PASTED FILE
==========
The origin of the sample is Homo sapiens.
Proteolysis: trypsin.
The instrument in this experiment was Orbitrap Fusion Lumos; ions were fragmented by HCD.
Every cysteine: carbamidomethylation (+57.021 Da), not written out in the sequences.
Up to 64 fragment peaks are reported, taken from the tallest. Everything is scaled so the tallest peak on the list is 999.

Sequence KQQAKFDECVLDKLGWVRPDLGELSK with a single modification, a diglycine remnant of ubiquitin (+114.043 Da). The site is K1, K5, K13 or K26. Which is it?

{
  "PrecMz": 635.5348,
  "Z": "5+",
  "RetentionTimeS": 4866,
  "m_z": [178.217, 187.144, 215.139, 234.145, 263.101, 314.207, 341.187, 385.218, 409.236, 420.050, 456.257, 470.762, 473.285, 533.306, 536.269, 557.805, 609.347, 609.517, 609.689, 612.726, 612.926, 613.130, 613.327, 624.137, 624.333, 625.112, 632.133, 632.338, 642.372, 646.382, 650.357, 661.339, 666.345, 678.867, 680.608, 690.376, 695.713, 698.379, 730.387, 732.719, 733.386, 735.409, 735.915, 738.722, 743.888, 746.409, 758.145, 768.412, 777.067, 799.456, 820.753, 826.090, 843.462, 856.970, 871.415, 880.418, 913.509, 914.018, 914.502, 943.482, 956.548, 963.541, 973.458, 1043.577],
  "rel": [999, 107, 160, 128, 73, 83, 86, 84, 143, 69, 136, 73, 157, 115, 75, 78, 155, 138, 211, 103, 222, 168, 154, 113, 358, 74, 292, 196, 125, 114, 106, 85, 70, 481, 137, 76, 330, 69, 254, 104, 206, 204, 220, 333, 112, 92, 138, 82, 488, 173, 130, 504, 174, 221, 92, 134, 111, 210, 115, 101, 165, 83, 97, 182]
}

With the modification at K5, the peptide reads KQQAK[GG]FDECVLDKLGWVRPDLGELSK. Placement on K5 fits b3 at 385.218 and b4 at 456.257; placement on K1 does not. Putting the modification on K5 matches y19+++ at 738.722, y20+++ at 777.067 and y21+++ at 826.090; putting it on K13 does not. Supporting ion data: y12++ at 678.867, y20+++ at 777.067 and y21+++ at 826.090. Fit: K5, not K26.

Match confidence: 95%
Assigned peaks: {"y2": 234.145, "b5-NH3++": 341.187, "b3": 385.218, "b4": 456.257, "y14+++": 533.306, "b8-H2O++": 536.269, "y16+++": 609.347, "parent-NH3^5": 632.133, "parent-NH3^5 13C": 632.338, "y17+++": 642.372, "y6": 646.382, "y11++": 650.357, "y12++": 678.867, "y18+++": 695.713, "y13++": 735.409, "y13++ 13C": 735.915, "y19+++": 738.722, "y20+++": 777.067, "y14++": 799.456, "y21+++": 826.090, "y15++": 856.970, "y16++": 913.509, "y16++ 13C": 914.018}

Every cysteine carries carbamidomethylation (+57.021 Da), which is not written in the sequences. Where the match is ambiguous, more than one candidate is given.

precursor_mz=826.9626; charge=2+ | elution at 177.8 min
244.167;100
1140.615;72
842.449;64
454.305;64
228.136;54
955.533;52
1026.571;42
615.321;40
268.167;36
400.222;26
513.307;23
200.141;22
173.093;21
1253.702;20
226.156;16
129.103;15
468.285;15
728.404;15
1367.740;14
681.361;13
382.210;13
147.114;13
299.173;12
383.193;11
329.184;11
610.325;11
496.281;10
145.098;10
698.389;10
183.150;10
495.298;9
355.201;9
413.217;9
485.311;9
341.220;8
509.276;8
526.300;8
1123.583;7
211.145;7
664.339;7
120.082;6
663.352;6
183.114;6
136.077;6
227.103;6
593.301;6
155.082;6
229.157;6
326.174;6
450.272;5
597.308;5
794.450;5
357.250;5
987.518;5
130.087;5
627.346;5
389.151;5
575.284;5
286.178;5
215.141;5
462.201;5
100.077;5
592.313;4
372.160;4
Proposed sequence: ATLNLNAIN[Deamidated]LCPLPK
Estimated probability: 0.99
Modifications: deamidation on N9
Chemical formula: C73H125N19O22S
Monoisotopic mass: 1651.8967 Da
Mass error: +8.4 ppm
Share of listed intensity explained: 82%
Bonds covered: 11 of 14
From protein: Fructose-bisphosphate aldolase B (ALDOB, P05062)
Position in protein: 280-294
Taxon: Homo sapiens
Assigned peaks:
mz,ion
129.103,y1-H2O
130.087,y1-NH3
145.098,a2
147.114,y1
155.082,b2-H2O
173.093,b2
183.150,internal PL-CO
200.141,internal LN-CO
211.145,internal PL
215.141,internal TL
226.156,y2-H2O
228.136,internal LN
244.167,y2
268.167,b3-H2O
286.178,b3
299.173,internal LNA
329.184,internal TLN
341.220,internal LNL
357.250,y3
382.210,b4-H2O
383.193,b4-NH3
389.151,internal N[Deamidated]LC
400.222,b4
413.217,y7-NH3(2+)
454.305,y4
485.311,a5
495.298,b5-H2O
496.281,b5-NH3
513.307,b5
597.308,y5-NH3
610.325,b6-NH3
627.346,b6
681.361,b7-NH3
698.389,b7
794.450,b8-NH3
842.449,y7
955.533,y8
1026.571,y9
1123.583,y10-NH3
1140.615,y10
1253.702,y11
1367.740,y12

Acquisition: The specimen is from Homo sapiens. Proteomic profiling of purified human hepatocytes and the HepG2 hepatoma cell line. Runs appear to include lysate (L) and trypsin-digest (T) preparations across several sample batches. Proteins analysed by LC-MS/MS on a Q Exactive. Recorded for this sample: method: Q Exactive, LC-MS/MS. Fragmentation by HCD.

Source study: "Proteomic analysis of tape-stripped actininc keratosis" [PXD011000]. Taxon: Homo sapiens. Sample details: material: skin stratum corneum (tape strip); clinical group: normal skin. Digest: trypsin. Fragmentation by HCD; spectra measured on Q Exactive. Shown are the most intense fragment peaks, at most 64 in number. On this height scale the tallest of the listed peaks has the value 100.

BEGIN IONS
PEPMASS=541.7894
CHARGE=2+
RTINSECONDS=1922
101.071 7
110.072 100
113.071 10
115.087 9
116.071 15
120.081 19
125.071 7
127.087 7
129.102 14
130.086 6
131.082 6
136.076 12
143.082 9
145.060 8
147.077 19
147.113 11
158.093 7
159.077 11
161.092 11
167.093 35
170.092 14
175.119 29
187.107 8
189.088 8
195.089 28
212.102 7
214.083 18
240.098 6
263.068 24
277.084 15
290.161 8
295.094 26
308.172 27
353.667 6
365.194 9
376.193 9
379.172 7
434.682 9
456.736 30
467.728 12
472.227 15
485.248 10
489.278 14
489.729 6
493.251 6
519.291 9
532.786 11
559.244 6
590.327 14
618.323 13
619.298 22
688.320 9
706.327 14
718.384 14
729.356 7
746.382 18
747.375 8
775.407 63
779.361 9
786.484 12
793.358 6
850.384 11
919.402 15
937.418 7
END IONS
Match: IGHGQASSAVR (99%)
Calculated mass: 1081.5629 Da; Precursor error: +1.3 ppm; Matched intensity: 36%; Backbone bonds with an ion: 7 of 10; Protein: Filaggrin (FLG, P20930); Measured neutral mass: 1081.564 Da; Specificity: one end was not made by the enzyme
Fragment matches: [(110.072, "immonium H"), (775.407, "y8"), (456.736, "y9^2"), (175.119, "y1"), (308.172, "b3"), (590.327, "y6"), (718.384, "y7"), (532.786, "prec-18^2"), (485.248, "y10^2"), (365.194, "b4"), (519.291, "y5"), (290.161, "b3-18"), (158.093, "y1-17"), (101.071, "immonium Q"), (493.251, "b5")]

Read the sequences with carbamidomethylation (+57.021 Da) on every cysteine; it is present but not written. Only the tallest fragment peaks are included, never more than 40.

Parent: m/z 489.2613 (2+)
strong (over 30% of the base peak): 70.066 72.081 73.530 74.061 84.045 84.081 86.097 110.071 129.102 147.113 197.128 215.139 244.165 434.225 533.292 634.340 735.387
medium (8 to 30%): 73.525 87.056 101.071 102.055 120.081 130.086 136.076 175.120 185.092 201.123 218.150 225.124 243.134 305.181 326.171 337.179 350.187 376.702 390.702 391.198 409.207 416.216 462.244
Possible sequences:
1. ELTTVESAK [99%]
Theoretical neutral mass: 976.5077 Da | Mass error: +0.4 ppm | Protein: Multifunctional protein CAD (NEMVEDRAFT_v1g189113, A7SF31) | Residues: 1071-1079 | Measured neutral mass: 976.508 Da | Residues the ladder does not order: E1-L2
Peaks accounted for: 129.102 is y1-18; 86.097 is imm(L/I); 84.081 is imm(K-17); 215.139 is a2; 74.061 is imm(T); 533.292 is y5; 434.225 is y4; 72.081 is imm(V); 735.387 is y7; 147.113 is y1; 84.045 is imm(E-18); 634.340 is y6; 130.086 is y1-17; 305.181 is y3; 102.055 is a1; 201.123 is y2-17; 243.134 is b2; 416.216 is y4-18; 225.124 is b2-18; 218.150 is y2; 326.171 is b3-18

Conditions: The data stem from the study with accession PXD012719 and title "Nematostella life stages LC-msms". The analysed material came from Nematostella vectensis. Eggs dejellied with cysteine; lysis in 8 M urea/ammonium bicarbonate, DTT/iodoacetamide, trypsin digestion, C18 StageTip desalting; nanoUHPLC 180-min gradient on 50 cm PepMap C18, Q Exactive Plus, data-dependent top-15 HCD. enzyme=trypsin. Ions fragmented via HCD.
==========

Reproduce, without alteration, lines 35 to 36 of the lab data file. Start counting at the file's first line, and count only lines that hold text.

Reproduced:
468.285;15
728.404;15